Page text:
IP law in the UK has a component which we are all familiar with: copyright law. Currently, copyright law in the UK mostly stems from the Copyrights, Designs, and Patents Act 1998 – and it’s crucial for you, whether you are a musician, writer, artist or an original producer of anything else – that your content is protected.
There are two sides to copyright law: the protection of your intellectual property, and the fair use of others’ intellectual property. Sterling Law can provide expert assistance with both aspects of the law. Protecting your intellectual property means us helping you navigate the more complex parts of copyright law, as well as making sure what you wish to copyright is as clear as possible, to give you a fighting chance if your work is used unfairly. If someone tries to copy your work, pass it off as their own, or broadcast it to others without your consent, you want a team of experienced IP lawyers to help you get the most out of your protections.
Unfortunately, copyright law can also be complex to deal with for genuine reviewers, researchers, critics, parodists, and academics. Sometimes, you may be threatened with a lawsuit even if the law is on your side – and you need to fight this off to ensure you are compensated fairly for this type of overreach. Honest mistakes are also possible by the claimant – but you need to make sure that you are not hurt by this mistake. Sterling Law will advise you on the correct actions to take, what rights you have, and how to pursue your case to ensure the best possible outcome is achieved. For expert advice and assistance, come to Sterling Law.CONSULTATION
We are a modern and innovative boutique law firm with a flexible «can-do» approach. Our cross-domain specialisation allows for seamless solutions whether you are a business or an individual, allowing us to solve most complex problems, where several areas of law are involved.
IP law has two sides to it: contentious and non-contentious IP. It is important ensure your intellectual property is marked as yours as clearly as possible, and that, in case of infringement – such as someone stealing your graphics, ideas, or branding – you are able to respond quickly and make use of all the resources available that the law provides you with. One of the most effective, and important, ways for you to protect your IP is through patent law, which our team is experienced and capable in.Read more
As a business, trade secrets are likely THE most important thing for you to protect. Firstly, let’s explain what a trade secret is and why it may be important for your business to register as having them.Read more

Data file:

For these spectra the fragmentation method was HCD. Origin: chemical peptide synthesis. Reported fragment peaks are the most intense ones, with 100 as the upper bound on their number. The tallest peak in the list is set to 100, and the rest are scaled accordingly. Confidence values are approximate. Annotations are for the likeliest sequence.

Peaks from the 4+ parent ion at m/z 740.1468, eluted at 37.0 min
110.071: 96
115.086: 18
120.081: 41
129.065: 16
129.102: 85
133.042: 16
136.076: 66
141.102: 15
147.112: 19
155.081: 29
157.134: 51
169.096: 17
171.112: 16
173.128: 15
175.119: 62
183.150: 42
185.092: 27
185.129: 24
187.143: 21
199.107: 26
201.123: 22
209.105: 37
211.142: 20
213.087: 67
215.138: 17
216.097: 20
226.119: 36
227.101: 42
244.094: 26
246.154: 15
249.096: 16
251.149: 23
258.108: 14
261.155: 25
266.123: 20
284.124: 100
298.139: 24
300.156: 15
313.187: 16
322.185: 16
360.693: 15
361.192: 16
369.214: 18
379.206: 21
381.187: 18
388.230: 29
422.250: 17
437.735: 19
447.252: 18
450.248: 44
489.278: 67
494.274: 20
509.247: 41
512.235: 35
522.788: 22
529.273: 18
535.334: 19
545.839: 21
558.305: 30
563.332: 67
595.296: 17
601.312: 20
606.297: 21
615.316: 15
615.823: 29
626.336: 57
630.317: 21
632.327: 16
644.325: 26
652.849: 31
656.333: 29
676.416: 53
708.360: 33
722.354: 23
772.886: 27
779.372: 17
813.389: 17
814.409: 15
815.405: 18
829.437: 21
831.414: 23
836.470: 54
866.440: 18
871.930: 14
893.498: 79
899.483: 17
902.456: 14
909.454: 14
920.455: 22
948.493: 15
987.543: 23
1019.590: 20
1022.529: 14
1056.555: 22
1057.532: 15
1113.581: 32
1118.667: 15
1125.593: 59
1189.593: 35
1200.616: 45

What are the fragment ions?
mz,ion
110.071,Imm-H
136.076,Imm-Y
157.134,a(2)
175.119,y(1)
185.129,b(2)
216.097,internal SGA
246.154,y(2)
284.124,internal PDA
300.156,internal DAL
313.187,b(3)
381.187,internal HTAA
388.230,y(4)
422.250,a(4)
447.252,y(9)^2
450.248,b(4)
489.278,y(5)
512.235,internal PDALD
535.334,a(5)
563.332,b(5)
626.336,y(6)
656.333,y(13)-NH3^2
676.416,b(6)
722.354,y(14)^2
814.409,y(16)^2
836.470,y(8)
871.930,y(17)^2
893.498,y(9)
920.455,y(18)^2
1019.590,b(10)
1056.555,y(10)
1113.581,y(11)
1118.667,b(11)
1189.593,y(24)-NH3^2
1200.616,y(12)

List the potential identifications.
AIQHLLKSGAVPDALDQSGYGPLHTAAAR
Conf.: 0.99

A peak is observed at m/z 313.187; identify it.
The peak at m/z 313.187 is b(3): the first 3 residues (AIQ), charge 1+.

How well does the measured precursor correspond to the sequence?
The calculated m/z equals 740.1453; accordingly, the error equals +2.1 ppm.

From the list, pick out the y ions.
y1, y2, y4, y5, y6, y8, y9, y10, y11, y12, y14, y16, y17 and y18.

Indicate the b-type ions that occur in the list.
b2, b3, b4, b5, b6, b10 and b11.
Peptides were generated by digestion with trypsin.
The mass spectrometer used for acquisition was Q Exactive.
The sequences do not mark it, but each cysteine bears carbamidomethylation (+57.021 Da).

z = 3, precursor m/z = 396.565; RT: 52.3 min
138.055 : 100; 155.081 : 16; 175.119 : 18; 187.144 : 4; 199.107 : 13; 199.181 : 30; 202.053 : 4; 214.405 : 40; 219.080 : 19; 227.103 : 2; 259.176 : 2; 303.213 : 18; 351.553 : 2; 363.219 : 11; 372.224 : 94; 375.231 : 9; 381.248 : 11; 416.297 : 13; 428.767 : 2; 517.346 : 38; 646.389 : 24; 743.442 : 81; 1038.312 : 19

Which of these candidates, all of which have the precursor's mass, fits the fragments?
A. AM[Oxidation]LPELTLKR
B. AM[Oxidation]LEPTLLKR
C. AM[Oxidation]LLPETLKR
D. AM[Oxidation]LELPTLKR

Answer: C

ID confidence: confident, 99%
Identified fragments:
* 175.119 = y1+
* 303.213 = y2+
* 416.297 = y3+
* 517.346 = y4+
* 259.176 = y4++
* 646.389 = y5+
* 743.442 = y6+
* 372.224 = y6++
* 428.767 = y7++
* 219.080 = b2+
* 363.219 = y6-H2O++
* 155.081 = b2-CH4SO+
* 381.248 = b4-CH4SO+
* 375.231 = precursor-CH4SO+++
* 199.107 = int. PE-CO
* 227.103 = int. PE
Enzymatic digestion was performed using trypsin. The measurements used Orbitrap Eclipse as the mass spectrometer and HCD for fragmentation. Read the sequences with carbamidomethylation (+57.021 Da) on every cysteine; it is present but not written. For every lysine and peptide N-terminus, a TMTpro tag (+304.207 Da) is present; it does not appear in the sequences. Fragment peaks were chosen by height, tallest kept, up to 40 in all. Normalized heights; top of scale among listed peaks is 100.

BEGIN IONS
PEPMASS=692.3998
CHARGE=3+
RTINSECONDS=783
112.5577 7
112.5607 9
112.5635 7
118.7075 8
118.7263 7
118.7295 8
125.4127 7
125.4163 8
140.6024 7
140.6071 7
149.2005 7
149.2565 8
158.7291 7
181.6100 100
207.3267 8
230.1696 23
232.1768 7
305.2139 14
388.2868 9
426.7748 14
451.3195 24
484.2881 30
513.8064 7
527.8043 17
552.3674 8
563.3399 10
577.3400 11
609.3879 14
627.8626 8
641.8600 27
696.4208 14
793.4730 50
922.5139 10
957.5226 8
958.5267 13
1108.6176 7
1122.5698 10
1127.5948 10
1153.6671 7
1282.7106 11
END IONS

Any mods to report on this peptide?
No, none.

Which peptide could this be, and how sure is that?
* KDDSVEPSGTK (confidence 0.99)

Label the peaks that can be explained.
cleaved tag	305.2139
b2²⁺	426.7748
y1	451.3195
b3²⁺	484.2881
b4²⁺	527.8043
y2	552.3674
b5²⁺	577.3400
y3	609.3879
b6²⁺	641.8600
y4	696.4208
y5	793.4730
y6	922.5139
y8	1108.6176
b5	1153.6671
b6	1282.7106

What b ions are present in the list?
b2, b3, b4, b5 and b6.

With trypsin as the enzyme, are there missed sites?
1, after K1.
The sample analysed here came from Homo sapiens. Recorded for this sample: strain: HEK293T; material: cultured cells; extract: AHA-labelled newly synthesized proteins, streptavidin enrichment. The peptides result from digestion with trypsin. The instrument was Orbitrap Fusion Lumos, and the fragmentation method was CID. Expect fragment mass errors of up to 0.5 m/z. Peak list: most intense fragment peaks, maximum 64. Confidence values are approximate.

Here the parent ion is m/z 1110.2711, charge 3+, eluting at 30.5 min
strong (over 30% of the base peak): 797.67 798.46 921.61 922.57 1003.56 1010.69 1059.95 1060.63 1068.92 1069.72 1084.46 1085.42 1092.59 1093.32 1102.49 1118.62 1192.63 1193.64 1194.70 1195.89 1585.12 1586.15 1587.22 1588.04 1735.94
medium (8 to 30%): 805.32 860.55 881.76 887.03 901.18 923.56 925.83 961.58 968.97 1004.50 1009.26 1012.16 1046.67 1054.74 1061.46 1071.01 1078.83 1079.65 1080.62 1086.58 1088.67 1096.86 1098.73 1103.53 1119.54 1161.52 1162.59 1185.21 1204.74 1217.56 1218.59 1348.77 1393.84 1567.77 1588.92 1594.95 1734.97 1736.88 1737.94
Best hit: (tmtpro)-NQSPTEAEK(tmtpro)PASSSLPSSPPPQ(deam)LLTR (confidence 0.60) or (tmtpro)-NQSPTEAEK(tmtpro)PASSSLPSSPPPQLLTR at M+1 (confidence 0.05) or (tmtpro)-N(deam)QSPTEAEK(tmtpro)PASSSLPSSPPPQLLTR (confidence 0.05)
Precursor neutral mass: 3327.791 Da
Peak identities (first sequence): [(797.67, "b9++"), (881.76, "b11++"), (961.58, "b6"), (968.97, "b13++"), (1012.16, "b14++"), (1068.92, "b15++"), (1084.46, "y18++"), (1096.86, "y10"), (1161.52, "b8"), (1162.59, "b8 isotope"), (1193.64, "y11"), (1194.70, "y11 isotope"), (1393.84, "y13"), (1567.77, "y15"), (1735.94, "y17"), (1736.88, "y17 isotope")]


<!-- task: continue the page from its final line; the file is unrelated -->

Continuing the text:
A common question is what is the difference between a trademark and copyright? Is my logo trademarkable or copyrightable? If you want to protect your brand’s logo, it’s important to understand the difference.Read more
Design rights is one of the most complex areas of IP law – particularly because what may appear to obviously apply as a design right may be a patent, or vice versa. Not separating these two correctly can cost time and money, and this is why you need a team of experts to help you understand your choices and how to obtain design rights.Read more
Our immigration team achieved great success in representing a client in her appeal against the Home Office’s decision to refuse issuance of the Residence Card as an extended family member of an EEA national.
Our client, a Ukrainian national entered the UK as a Family Permit holder and was residing in the UK as an extended family member of an EEA national (her father-in-law was Portuguese). Our client lived with her husband and son, whose residence in the UK was also dependent on the same EEA national.
Excellent news; adult dependent relative appeal allowed by the First-tier Tribunal (Immigration and Asylum Chamber)!
Our client, an Indian national, came to the UK with her husband lawfully to visit their son and grandchildren, who are British nationals. Sadly, her husband passed away suddenly while they were in the UK. Our client had a history of dementia with Parkinson’s disease along with anxiety and depression, which made her return to India unachievable.
If you have been granted indefinite leave to remain (ILR) in the past few years, you will probably have been issued with a Biometric Residence Permit (BRP) with an expiry date of 31 December 2024.
From 1 January 2020, applicants who are granted five years limited leave to remain have also started to receive BRP’s endorsed with an expiry date of 31 December 2024.